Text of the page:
Skip to main content

View Diary: Nearly triple efficiency and lower cost: thin-film solar cell breakthrough (281 comments)

Comment Preferences

  •  Which is why, in part... (4+ / 0-)

    I believe that urban centers are very strong entities to deal with these transportation issues. They hold the most people per square mile and have better capabilities to retrofit their transportation networks to adapt to non-vehicular commuter travel. Before the recession, I think most transit commuters would have said that they chose transit either because of congestion (an inexorable problem) and costs. Nowadays, on the other side of the recession and sharpened focus on global warming, it's the costs as well as the environmental reasons.

    But you look at cities and counties across the country, the push for non-automotive forms of transportation has never been as strong. The number of new bike lanes and transit routes (the Silver Line of the DC Metrorail, for instance) going up in the DC area is phenomenal. Also, many areas like Fairfax County, VA; Arlington County, VA; Montgomery County, MD; and District of Columbia have taken a pro-active and hard, unprecedented approach to codifying transit options as a necessary trend to encourage, for commuting and environmental reasons alike. Many new developments will no be approved unless they can prove that they have a strong plan to encourage non-vehicular travel.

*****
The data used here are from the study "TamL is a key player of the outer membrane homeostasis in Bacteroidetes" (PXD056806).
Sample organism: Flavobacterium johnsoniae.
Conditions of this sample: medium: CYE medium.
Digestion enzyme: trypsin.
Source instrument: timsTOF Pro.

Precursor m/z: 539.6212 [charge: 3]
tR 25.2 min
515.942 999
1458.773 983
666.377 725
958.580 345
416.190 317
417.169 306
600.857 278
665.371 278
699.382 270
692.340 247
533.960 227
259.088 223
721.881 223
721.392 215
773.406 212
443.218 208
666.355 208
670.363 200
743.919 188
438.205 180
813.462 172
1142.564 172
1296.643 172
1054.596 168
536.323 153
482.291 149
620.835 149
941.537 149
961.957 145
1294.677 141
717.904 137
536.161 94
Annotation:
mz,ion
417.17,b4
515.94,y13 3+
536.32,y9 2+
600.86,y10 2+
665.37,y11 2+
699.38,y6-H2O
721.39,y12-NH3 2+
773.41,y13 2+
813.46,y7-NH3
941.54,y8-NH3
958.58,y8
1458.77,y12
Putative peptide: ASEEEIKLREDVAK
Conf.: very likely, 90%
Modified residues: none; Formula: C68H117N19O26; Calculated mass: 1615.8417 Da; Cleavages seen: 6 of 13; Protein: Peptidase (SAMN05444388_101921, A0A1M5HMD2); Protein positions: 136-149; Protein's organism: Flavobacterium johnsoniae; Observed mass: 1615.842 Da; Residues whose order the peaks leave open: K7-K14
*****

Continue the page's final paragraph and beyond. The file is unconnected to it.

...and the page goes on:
I'm a believer that cars should be the exception to the rule, not the norm. It's great to have access to a car when you need to go somewhere that's very hard to access by train or bus or biking and walking. But is it necessary in the day-to-day mundane commute? For most major cities, the answer should be "No." The problem I see is that cars are overused for commuting and everyday purposes. That concept should be turned on its head. So, I think there's a way to frame the debate without getting into the whole "anti-car" scare.

    "Growth for the sake of growth is the ideology of the cancer cell." ~Edward Abbey ////\\\\ "To be a poor man is hard, but to be a poor race in a land of dollars is the very bottom of hardships." ~W.E.B. DuBois

    by rovertheoctopus on Fri Dec 07, 2012 at 07:21:29 AM PST

    [ Parent ]

Subscribe or Donate to support Daily Kos.

Click here for the mobile view of the site